The author candidly offers an admission that earlier scholarship about Irish Americans has usually omitted any history of the Ulster Scots, a group no less Irish than the Catholic Irish. The first third of the book offers serious commentary about this group. But I do fault the author for abandoning mentioning them in the later chapters of the book that pertain to all the Irish in the more recent centuries. Readers are left with the impression that descendants of the Protestant Irish all ceased t ...more
This is an excellent outline of the trials that the Irish in America have gone through both in their homeland and here, in America, after immigration. The author focuses a great deal on Irish Catholicism without much taking into account that not all Irish are or were Catholic. Although I realize that this is one of the driving factors in the American Irish background, many of those who migrated to America were Protestant. I enjoyed the book for its information, however, and was quite impressed b ...more
If you are looking for a fairly comprehensive look at the contributions of the Irish to American politics and public life, then this is the book for you. A detailed study of the history of prominant Irish Americans, this book is a must-read for any Irish American.

The book does read a lot like a college textbook, and I can easily see it being used as such. Despite my high level of interest in the topic, the book was hard to sink into, and certainly required breaks to cleanse the palette. There i
This book reads a lot like a textbook and I think it was set up to be one rather than a book that someone can pick up and read for pleasure. The book covers the history of the Irish in America extensively. Even though it is a extensive history, and there is a lot of history, I was bored. A lot of the information is repeated several times. It took me quite a long time to read this book. I had trouble really getting into it because it is dry. Even though the author obviously knows a lot about the ...more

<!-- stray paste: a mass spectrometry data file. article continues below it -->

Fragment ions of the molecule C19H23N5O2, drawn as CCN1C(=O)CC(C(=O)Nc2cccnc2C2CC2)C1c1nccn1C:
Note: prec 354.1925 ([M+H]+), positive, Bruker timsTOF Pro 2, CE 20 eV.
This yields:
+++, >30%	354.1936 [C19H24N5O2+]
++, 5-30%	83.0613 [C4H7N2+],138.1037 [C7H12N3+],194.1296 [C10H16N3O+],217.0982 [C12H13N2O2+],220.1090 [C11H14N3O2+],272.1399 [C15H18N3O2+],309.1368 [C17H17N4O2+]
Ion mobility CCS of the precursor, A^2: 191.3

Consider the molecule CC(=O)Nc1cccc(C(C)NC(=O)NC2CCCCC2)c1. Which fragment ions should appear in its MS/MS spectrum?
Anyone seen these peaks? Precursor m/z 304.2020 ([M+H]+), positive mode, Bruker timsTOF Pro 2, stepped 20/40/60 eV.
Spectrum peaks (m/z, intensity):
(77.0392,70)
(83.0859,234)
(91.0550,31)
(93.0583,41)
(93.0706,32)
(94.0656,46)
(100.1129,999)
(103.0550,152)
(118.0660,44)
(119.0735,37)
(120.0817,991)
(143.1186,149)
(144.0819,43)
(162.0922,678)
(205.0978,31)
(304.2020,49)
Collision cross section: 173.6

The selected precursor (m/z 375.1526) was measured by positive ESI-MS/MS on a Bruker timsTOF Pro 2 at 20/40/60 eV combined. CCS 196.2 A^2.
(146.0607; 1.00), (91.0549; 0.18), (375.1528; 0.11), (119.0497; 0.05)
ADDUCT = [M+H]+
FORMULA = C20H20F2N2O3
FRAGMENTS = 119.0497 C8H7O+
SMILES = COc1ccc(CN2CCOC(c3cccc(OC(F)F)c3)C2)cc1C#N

I was prepared going in to this for it to read somewhat like a textbook but also expected it to be an enjoyable as well as an educational read. It wasn't. It turned out to be a real struggle to get through and I quit around the half-way point, only quickly skimming the rest.

Dolan attempts to cover four main topics (religion, politics, labor, nationalism) over a large span of time across several main cities (Philadelphia, NYC, Boston, Chicago). An applaudable effort but the presentation makes it
An interesting and accessible history of the Irish in America which also provides insight into key moments in Irish and American history and how they often influenced each other. Explores both the prejudice and difficulties Irish immigrants faced in America and the success and new opportunities they found there as well. Shows how heavily American culture is influenced by Ireland, and vice versa. Audiobook had a good narrator that made this easy to listen to.
Amy  Katherine Brown
As an Irish American myself, I found it very good to get a better understanding of my heritage. The book was quite detailed, though I did find it to be repetitive at times.... to the point of the author using the exact same sentences over again in different chapters.

All in all, I'm glad I took the time to read it, and would recommend it to anyone who is interested in their ethnic background as Irish.

Oh, and I did NOT read this book all in one day, as it would appear from the dates. I believe I
I have always been intrigued by the Irish Americans; they are one of the most successful immigrant groups to grace America’s shores, but to this day remain separate and unique among immigrants of European descent. This book is a good introduction to the topic, though it does get long-winded in discussion of individuals (I prefer a more general, social history approach). It did answer my questions regarding the Irish Americans very well, explaining their (general) political leanings, response to ...more
Feb 12, 2015 Tami rated it 4 of 5 stars
Shelves: nook
I wanted to know more history about the time frame of Irish immigration during the potato famine and this book delivered that plus much more. Lots to digest, many names I recognized throughout history -- of course the Kennedy and Whitey Bulger! I listened to this on audio, but now I wish I had the book, so I can refer back to certain time frames of Irish/US history. One interesting thing about reading this is to observe how the new Irish immigrants were treated and compare that to how we look at ...more
Suzie Fullmer